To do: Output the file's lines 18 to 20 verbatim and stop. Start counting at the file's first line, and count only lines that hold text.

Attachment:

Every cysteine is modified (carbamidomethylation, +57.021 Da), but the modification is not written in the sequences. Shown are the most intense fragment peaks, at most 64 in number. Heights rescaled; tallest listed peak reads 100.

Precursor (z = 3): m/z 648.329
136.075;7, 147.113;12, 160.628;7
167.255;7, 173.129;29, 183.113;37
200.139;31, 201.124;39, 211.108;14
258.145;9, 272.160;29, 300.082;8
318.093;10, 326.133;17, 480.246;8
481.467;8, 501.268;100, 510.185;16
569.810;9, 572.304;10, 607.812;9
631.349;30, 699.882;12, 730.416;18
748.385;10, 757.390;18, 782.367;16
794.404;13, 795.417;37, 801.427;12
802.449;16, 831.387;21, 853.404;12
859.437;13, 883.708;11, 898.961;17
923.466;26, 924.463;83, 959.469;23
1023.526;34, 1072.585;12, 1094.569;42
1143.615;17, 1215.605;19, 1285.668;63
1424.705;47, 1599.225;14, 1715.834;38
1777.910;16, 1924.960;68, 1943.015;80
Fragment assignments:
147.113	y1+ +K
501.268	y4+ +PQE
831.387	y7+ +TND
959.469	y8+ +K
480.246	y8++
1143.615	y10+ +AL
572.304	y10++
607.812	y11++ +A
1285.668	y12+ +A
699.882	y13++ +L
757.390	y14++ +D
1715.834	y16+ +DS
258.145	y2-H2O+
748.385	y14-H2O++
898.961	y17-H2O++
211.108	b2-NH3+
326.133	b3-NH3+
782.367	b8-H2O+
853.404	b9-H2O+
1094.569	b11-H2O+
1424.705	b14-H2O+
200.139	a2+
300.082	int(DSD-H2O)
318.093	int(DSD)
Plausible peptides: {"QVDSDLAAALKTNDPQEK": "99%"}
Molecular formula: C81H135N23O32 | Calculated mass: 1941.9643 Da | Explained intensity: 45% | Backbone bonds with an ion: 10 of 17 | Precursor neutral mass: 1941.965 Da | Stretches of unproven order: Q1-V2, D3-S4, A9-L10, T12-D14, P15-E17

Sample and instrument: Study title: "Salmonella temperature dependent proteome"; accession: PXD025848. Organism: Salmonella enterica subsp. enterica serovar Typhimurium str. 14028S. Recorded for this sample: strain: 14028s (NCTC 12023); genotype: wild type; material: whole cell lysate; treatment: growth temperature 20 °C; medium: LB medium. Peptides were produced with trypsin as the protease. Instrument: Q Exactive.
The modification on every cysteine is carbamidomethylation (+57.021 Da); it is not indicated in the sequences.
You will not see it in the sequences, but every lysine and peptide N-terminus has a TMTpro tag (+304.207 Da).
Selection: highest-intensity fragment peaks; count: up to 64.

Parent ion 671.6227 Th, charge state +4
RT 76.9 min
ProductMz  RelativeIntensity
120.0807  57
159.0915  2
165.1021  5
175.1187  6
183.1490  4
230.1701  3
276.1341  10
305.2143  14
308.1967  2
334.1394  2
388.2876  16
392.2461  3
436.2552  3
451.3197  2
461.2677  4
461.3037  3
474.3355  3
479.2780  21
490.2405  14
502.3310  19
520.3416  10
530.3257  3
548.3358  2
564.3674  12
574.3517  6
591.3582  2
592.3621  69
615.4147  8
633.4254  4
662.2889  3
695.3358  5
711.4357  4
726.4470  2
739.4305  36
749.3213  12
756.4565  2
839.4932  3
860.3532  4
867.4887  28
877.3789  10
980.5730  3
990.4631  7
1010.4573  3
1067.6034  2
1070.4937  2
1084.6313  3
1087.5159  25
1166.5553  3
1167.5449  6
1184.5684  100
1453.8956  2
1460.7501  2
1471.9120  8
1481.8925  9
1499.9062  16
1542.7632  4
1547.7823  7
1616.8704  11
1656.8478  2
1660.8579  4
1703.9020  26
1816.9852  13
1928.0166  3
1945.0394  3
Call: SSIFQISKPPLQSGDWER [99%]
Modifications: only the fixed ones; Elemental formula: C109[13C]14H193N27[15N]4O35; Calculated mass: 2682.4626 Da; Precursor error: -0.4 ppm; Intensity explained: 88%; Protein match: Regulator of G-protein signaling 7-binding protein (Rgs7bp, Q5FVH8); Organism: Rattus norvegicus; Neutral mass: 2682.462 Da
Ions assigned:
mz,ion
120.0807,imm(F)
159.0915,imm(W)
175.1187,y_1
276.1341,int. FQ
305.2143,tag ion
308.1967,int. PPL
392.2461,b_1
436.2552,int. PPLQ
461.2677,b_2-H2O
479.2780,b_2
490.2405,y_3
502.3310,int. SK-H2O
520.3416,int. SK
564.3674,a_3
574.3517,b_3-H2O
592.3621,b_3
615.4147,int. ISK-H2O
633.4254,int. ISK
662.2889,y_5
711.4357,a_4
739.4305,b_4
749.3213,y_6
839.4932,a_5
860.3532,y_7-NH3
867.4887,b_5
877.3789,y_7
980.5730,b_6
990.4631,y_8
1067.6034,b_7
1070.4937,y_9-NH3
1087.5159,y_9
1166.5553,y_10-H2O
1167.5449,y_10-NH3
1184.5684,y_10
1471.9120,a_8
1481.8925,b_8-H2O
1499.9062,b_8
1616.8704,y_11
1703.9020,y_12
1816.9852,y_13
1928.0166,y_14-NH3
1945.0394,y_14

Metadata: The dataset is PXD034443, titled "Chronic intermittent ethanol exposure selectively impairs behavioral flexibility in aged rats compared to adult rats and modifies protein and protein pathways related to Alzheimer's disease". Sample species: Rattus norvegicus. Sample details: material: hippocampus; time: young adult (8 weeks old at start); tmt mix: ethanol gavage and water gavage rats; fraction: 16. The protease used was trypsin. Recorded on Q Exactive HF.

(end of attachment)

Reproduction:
1424.705;47, 1599.225;14, 1715.834;38
1777.910;16, 1924.960;68, 1943.015;80
Fragment assignments: